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Overconcentration of Massage Establishments Big Issue for the League

May 13, 2013
The League has been working to obtain amendments to AB 1147 (Gomez ) to address concerns local governments have been raising with the proliferation of massage parlors in many cities, and has an oppose unless amended position.
 
State legislation in 2009 created a process for voluntary state certification of professional massage therapists. This built upon SB 731 (Oropeza, Chapter 384, Statutes of 2008), which established the California Massage Therapy Council (CAMTC). These measures were designed to help professionalize the massage industry by creating higher standards in education. However, there were additional provisions in SB 731 that hindered the ability of local governments to prevent illegitimate massage establishments from infiltrating cities and local governments from regulating this industry.
 
Assembly Member Gomez (D-Los Angeles) has agreed to carry AB 1147 as a vehicle to improve upon existing law and address deficiencies. SB 731 sunsets on Jan. 1, 2015, and if needed improvements are not made, the law would be eliminated. The language in the AB 1147 adds an examination requirement and authorizes local jurisdictions to require a revocable permit.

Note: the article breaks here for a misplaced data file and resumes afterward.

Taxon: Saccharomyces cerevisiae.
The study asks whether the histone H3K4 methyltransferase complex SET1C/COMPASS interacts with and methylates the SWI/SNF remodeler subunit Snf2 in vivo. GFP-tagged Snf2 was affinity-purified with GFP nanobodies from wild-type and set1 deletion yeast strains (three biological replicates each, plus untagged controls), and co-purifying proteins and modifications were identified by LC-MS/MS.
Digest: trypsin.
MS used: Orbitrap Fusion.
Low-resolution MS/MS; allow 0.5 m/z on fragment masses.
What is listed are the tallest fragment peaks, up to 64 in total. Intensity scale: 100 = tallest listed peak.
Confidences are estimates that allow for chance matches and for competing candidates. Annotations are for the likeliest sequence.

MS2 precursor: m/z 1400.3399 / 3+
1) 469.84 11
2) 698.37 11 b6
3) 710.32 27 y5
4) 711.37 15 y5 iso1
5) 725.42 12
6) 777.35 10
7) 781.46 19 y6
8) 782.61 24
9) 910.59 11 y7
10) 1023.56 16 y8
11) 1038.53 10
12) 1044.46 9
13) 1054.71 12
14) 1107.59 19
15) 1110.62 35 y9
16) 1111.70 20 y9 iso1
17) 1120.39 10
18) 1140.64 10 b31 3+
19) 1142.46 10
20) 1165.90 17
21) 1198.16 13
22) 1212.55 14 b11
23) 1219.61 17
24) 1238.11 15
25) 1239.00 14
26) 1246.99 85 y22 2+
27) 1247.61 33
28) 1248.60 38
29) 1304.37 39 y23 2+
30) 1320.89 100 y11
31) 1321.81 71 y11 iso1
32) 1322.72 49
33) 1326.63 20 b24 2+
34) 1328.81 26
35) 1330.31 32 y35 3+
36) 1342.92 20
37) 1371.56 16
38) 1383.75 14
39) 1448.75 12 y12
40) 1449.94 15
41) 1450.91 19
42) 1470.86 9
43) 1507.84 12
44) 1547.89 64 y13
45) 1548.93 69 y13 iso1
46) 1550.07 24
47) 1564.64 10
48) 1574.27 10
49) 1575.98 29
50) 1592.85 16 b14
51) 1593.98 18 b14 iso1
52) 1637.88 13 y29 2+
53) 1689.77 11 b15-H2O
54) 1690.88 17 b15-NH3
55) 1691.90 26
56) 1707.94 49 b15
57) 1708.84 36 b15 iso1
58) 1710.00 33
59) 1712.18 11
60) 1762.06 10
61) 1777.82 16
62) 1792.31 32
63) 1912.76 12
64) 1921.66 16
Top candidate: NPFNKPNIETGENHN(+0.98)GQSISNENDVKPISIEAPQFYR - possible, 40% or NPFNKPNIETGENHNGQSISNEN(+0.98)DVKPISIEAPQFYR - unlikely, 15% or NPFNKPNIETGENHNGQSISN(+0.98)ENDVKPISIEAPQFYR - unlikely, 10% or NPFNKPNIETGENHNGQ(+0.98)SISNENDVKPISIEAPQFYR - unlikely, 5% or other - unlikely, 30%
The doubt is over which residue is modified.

Although the League does not an issue with the language in AB 1147, the problem lies in what isn't in the legislaiton. Illegitimate businesses have been using loopholes in current law to operate. The League has been meeting with CAMTC to express our concerns with a provision in current law which prevents local governments from regulating massage establishments at all. 
 
AB 1147 was heard in the Assembly Business, Professions and Consumer Protection Committee on May 7. Thousand Oaks Legislative Affairs Manager Mina Layba testified on the issue of density and overconcentration and discussed how a three-mile area in the city had more than 30 massage establishments. Huntington Beach Council Member Joe Carchio and South Pasadena City Manager Sergio Gonzalez from South Pasadena also spoke or submitted comments to the committee about the need for local control and the ability to regulate these businesses. 
 
The League greatly appreciates the ability of locals testifying firsthand on the issues affecting their city as a result of this 2008 legislation. The bill passed out committee but virtually every legislator expressed the need the League’s concerns to be addressed if this bill is to move forward. 
 
Assembly Member Gomez committed to addressing both the concerns of the League and his district before moving this bill to the Assembly Floor. This bill needs to pass off the Assembly Floor by May 31 to pass the house of origin deadline. The committee staff agreed to convene a meeting with the League and CAMTC in an attempt to reach a compromise.
 
If your city has not yet sent a letter of oppose unless amended yet, please send one. The League’s opposition letter, a sample opposition letter and bill language is available online.


 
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